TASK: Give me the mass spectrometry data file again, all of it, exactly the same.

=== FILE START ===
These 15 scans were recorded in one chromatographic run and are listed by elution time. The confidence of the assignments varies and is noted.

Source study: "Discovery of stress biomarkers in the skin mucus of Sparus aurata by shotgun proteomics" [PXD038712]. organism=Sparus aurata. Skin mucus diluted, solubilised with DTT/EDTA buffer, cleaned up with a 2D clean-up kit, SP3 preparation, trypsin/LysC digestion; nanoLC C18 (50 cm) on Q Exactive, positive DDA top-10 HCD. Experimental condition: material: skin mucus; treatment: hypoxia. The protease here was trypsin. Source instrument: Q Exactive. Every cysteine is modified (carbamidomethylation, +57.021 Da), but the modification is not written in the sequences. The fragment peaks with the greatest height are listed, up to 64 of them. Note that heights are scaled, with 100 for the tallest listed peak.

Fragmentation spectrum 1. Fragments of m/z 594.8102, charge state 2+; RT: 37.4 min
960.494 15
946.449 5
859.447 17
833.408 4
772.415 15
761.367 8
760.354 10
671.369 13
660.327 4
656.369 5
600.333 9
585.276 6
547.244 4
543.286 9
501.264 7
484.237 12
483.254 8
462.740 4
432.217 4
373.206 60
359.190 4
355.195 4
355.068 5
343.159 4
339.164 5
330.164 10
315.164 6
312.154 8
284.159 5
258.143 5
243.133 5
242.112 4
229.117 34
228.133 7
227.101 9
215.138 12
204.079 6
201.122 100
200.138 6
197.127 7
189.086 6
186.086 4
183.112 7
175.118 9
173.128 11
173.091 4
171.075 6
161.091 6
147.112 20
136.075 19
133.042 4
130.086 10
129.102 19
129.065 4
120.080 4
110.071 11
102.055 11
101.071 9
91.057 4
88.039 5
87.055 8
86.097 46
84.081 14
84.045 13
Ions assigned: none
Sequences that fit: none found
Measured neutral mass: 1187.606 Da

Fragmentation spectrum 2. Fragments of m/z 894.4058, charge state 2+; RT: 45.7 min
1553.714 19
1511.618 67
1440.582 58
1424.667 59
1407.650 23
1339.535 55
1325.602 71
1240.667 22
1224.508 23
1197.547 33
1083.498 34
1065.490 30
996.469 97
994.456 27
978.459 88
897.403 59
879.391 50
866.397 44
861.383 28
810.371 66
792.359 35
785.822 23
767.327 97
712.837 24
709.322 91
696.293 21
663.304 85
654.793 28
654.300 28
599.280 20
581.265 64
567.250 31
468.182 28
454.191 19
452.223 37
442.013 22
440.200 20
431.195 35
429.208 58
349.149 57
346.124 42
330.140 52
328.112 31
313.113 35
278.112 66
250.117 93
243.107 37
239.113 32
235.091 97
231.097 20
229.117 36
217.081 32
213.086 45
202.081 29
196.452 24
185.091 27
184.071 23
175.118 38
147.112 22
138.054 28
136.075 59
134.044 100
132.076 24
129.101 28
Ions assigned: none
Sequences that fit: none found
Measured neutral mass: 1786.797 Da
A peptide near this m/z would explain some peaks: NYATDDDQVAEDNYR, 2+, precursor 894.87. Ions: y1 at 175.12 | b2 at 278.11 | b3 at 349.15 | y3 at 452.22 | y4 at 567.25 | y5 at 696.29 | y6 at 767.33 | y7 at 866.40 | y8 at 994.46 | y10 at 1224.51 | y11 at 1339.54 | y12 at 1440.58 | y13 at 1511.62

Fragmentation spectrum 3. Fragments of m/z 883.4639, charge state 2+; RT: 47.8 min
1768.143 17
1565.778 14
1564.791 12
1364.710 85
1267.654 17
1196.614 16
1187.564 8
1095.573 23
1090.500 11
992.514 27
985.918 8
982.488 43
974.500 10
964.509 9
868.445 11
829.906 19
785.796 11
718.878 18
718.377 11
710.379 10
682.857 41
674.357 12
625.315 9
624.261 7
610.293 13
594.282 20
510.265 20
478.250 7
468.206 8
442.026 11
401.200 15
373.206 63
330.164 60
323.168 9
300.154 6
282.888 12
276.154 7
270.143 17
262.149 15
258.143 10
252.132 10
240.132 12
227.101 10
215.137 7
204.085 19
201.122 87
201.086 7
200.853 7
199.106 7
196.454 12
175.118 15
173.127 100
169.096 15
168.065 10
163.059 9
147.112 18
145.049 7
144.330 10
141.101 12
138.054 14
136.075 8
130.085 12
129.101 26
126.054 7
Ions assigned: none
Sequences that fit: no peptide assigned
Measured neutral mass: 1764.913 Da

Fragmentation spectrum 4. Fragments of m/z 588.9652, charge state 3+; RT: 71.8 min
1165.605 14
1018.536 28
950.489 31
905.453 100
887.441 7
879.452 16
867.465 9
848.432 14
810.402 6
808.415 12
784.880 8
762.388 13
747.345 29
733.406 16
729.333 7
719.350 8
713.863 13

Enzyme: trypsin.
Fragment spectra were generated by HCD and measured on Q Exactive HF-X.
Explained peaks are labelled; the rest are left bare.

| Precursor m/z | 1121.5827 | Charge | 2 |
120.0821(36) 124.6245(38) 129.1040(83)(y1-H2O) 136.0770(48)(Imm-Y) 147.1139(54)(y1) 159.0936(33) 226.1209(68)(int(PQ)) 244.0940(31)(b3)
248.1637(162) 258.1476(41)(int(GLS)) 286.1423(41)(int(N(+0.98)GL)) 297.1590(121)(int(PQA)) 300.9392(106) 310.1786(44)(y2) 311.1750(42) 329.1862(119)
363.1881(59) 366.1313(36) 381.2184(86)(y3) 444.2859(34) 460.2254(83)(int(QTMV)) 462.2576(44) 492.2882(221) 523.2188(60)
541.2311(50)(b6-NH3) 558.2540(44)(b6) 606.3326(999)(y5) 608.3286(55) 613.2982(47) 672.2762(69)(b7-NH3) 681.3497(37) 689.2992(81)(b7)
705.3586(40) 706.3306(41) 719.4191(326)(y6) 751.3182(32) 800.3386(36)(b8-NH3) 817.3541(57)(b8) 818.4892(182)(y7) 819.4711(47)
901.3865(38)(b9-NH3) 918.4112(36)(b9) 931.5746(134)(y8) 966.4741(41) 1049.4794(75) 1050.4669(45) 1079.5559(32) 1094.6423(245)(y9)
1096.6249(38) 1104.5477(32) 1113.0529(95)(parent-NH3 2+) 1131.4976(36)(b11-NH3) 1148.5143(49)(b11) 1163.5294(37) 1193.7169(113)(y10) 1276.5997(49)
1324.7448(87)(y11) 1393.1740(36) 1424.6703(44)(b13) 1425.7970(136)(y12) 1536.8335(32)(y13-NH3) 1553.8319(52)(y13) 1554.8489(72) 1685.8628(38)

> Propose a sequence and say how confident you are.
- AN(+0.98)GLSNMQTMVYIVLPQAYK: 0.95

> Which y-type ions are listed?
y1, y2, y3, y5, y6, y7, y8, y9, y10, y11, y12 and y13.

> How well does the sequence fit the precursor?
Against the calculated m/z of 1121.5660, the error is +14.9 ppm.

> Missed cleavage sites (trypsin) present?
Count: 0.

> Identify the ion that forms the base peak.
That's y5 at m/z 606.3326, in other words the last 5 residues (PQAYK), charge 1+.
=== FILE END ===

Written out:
These 15 scans were recorded in one chromatographic run and are listed by elution time. The confidence of the assignments varies and is noted.

Source study: "Discovery of stress biomarkers in the skin mucus of Sparus aurata by shotgun proteomics" [PXD038712]. organism=Sparus aurata. Skin mucus diluted, solubilised with DTT/EDTA buffer, cleaned up with a 2D clean-up kit, SP3 preparation, trypsin/LysC digestion; nanoLC C18 (50 cm) on Q Exactive, positive DDA top-10 HCD. Experimental condition: material: skin mucus; treatment: hypoxia. The protease here was trypsin. Source instrument: Q Exactive. Every cysteine is modified (carbamidomethylation, +57.021 Da), but the modification is not written in the sequences. The fragment peaks with the greatest height are listed, up to 64 of them. Note that heights are scaled, with 100 for the tallest listed peak.

Fragmentation spectrum 1. Fragments of m/z 594.8102, charge state 2+; RT: 37.4 min
960.494 15
946.449 5
859.447 17
833.408 4
772.415 15
761.367 8
760.354 10
671.369 13
660.327 4
656.369 5
600.333 9
585.276 6
547.244 4
543.286 9
501.264 7
484.237 12
483.254 8
462.740 4
432.217 4
373.206 60
359.190 4
355.195 4
355.068 5
343.159 4
339.164 5
330.164 10
315.164 6
312.154 8
284.159 5
258.143 5
243.133 5
242.112 4
229.117 34
228.133 7
227.101 9
215.138 12
204.079 6
201.122 100
200.138 6
197.127 7
189.086 6
186.086 4
183.112 7
175.118 9
173.128 11
173.091 4
171.075 6
161.091 6
147.112 20
136.075 19
133.042 4
130.086 10
129.102 19
129.065 4
120.080 4
110.071 11
102.055 11
101.071 9
91.057 4
88.039 5
87.055 8
86.097 46
84.081 14
84.045 13
Ions assigned: none
Sequences that fit: none found
Measured neutral mass: 1187.606 Da

Fragmentation spectrum 2. Fragments of m/z 894.4058, charge state 2+; RT: 45.7 min
1553.714 19
1511.618 67
1440.582 58
1424.667 59
1407.650 23
1339.535 55
1325.602 71
1240.667 22
1224.508 23
1197.547 33
1083.498 34
1065.490 30
996.469 97
994.456 27
978.459 88
897.403 59
879.391 50
866.397 44
861.383 28
810.371 66
792.359 35
785.822 23
767.327 97
712.837 24
709.322 91
696.293 21
663.304 85
654.793 28
654.300 28
599.280 20
581.265 64
567.250 31
468.182 28
454.191 19
452.223 37
442.013 22
440.200 20
431.195 35
429.208 58
349.149 57
346.124 42
330.140 52
328.112 31
313.113 35
278.112 66
250.117 93
243.107 37
239.113 32
235.091 97
231.097 20
229.117 36
217.081 32
213.086 45
202.081 29
196.452 24
185.091 27
184.071 23
175.118 38
147.112 22
138.054 28
136.075 59
134.044 100
132.076 24
129.101 28
Ions assigned: none
Sequences that fit: none found
Measured neutral mass: 1786.797 Da
A peptide near this m/z would explain some peaks: NYATDDDQVAEDNYR, 2+, precursor 894.87. Ions: y1 at 175.12 | b2 at 278.11 | b3 at 349.15 | y3 at 452.22 | y4 at 567.25 | y5 at 696.29 | y6 at 767.33 | y7 at 866.40 | y8 at 994.46 | y10 at 1224.51 | y11 at 1339.54 | y12 at 1440.58 | y13 at 1511.62

Fragmentation spectrum 3. Fragments of m/z 883.4639, charge state 2+; RT: 47.8 min
1768.143 17
1565.778 14
1564.791 12
1364.710 85
1267.654 17
1196.614 16
1187.564 8
1095.573 23
1090.500 11
992.514 27
985.918 8
982.488 43
974.500 10
964.509 9
868.445 11
829.906 19
785.796 11
718.878 18
718.377 11
710.379 10
682.857 41
674.357 12
625.315 9
624.261 7
610.293 13
594.282 20
510.265 20
478.250 7
468.206 8
442.026 11
401.200 15
373.206 63
330.164 60
323.168 9
300.154 6
282.888 12
276.154 7
270.143 17
262.149 15
258.143 10
252.132 10
240.132 12
227.101 10
215.137 7
204.085 19
201.122 87
201.086 7
200.853 7
199.106 7
196.454 12
175.118 15
173.127 100
169.096 15
168.065 10
163.059 9
147.112 18
145.049 7
144.330 10
141.101 12
138.054 14
136.075 8
130.085 12
129.101 26
126.054 7
Ions assigned: none
Sequences that fit: no peptide assigned
Measured neutral mass: 1764.913 Da

Fragmentation spectrum 4. Fragments of m/z 588.9652, charge state 3+; RT: 71.8 min
1165.605 14
1018.536 28
950.489 31
905.453 100
887.441 7
879.452 16
867.465 9
848.432 14
810.402 6
808.415 12
784.880 8
762.388 13
747.345 29
733.406 16
729.333 7
719.350 8
713.863 13

Enzyme: trypsin.
Fragment spectra were generated by HCD and measured on Q Exactive HF-X.
Explained peaks are labelled; the rest are left bare.

| Precursor m/z | 1121.5827 | Charge | 2 |
120.0821(36) 124.6245(38) 129.1040(83)(y1-H2O) 136.0770(48)(Imm-Y) 147.1139(54)(y1) 159.0936(33) 226.1209(68)(int(PQ)) 244.0940(31)(b3)
248.1637(162) 258.1476(41)(int(GLS)) 286.1423(41)(int(N(+0.98)GL)) 297.1590(121)(int(PQA)) 300.9392(106) 310.1786(44)(y2) 311.1750(42) 329.1862(119)
363.1881(59) 366.1313(36) 381.2184(86)(y3) 444.2859(34) 460.2254(83)(int(QTMV)) 462.2576(44) 492.2882(221) 523.2188(60)
541.2311(50)(b6-NH3) 558.2540(44)(b6) 606.3326(999)(y5) 608.3286(55) 613.2982(47) 672.2762(69)(b7-NH3) 681.3497(37) 689.2992(81)(b7)
705.3586(40) 706.3306(41) 719.4191(326)(y6) 751.3182(32) 800.3386(36)(b8-NH3) 817.3541(57)(b8) 818.4892(182)(y7) 819.4711(47)
901.3865(38)(b9-NH3) 918.4112(36)(b9) 931.5746(134)(y8) 966.4741(41) 1049.4794(75) 1050.4669(45) 1079.5559(32) 1094.6423(245)(y9)
1096.6249(38) 1104.5477(32) 1113.0529(95)(parent-NH3 2+) 1131.4976(36)(b11-NH3) 1148.5143(49)(b11) 1163.5294(37) 1193.7169(113)(y10) 1276.5997(49)
1324.7448(87)(y11) 1393.1740(36) 1424.6703(44)(b13) 1425.7970(136)(y12) 1536.8335(32)(y13-NH3) 1553.8319(52)(y13) 1554.8489(72) 1685.8628(38)

> Propose a sequence and say how confident you are.
- AN(+0.98)GLSNMQTMVYIVLPQAYK: 0.95

> Which y-type ions are listed?
y1, y2, y3, y5, y6, y7, y8, y9, y10, y11, y12 and y13.

> How well does the sequence fit the precursor?
Against the calculated m/z of 1121.5660, the error is +14.9 ppm.

> Missed cleavage sites (trypsin) present?
Count: 0.

> Identify the ion that forms the base peak.
That's y5 at m/z 606.3326, in other words the last 5 residues (PQAYK), charge 1+.